Bertuzzi Finally On the Move
VANCOUVER--Two years and almost four months later, the damage and fallout of one terrible decision has been extraordinary.
Since Todd Bertuzzi chose to goon Steve Moore to the ice on March 8, 2004, the principles have been falling like dominos.
Moore has never played again. Vancouver GM Brian Burke was fired. Canucks head coach Marc Crawford was fired.
And, finally, Bertuzzi was, in effect fired, by the Canucks, or at least "relieved of his duties," although formally the transaction will read he was traded to Florida along with defenceman Bryan Allen and goalie Alex Auld for a package of players, but most important, goalie Roberto Luongo.
The Canucks never, ever wanted it to work out this way. Even with all evidence indicating that Bertuzzi would never be a star again in B.C., the Canucks tried one more time to build their team around him, and watched the 2005-06 season go down the drain as a result.
Seven years after they couldn't work it out with Pavel Bure and sent him packing to the Panthers, this time its the 31-year-old Bertuzzi who will be sent in exile to south Florida to try and reclaim the scent of greatness that once surrounded him.
One suspects he won't. But he might.
Just to get rid of Big Bert, the Canucks have taken a large gamble. If Luongo won't sign a long-term deal and opts for free agency next summer, GM Dave Nonis will have given up a lot for a little.
And there's no guarantee Luongo will sign. But that was the cost of moving Bertuzzi, and if Luongo does sign, this will be a large win for Vancouver.
Florida, on the other hand, has changed its team significantly. The Panthers are weaker today at the most important position in the game and have added a compromised player who isn't a kid anymore and a big defenceman, Allen, who is still proving he can be a dependable regular.
With Jay Bouwmeester, Nathan Horton, Stephen Weiss and Anthony Stewart, the Panthers have lots of young talent. Gary Roberts, Joe Nieuwendyk and Martin Gelinas constitute a good veteran core. Jacques Martin is a very good coach.
But this is a team that missed the Eastern Conference playoffs by seven points and now has to either find a goalie or hope that Auld is a bona fide starter. Moreover, they look big and bruising, rather than quick and speedy as many teams believe you have to be in the "new" NHL.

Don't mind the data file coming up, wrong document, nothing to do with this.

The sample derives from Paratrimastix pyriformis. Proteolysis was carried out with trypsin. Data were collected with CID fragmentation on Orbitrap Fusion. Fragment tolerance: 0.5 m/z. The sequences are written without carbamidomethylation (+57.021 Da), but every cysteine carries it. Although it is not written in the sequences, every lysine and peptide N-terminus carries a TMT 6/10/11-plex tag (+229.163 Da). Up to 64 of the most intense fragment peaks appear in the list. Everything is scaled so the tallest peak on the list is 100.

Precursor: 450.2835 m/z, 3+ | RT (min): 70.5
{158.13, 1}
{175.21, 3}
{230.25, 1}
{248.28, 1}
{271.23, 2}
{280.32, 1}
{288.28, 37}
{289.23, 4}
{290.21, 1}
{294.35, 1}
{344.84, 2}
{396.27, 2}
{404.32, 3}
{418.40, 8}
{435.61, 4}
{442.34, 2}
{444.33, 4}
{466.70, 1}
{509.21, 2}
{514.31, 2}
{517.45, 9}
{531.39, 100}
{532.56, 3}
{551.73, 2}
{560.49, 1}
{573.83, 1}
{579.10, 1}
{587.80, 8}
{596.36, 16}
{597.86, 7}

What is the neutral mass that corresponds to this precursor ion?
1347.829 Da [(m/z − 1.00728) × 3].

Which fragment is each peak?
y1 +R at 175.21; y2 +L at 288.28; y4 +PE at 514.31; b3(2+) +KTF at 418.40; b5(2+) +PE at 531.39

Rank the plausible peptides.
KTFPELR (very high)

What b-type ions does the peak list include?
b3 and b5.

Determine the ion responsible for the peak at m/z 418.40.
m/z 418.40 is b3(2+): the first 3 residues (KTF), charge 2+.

You have to believe that in the short-term, or at least for next season, the Canucks get the better of this deal because they could, in theory, have the best goalie in the conference and can now put the entire Bertuzzi-Moore mess behind them. Luongo is only 27, so if he can be signed long-term, the Canucks have solved their goaltending issues for five years or more.
Interestingly, while he initially said he would only sign a one-year contract, he said Saturday he believed he was close to a new four-year deal with the Panthers on Friday before he was informed he'd been traded to Vancouver. Luongo said he had three conditions for staying in Florida, starting with the team making a public statement that he wouldn't be traded since he is too young to receive a no-trade clause in his contract.
Luongo also wanted the team to hire his former goalie coach, Francois Allaire, once his contract expired in Anaheim, and he also wanted Jamie McLennan retained as the Panthers' No. 2 goalie.
Instead of meeting those condition, GM Mike Keenan traded him. But from a Canuck perspective, it at least indicates he may be open to the notion of a multi-year contract.
Nonis said Saturday he intends to try to sign Luongo now, but that he didn't know the terms of the contract the goalie was negotiating with Florida. Luongo had previously turned down a four-year, $24 million deal.
Meanwhile, unless Bertuzzi is in the running for the Rocket Richard Trophy next season and the Panthers are in a solid playoff position by the winter, its hard to see how the Panthers end up winning this trade.
DRAFT NOTES: After defenceman Erik Johnson went first overall Saturday, it was all about forwards until L.A. took goalie Jonathan Bernier with the 11th pick. . .League officials say 12 teams will receive revenue sharing cheques ranging from $200,000-300,000 to upwards of $13 million. The recipient of the most help is expected to be not Pittsburgh, but Nashville. No Canadian teams will require revenue sharing. . .Five teams exceeded the $39 million cap, two because of performance bonuses and three because of long-term injury costs. . .One reason Colorado was willing to trade Alex Tanguay to a divisional rival? Tanguay apparently wants $5 million a season. . .For those who consider it a crime Jaromir Jagr didn't win the Hart, I didn't give my first place vote to Jagr or Joe Thornton. It went to the superb Scott Niedermayer, who should have won the Hart and Norris. That said, I respect the differing opinion of others without accusing them of some sort of electoral fraud. . .Minnesota may be signalling a change in its low-payroll ways by adding Pavol Demitra and his $4.5 million salary. It also may be a way of convincing winger Marian Gaborik to stay. . .It seems likely the Leafs will end up with another substantial name to coach their top farm club. Wayne Fleming, who recently quit as a Flyers assistant, would be an excellent choice, as would junior coach Peter DeBoer. . .Morris Lukowich, who once played for Leaf GM John Ferguson's dad in Winnipeg, may be in the running for an assistant's job with the Leafs.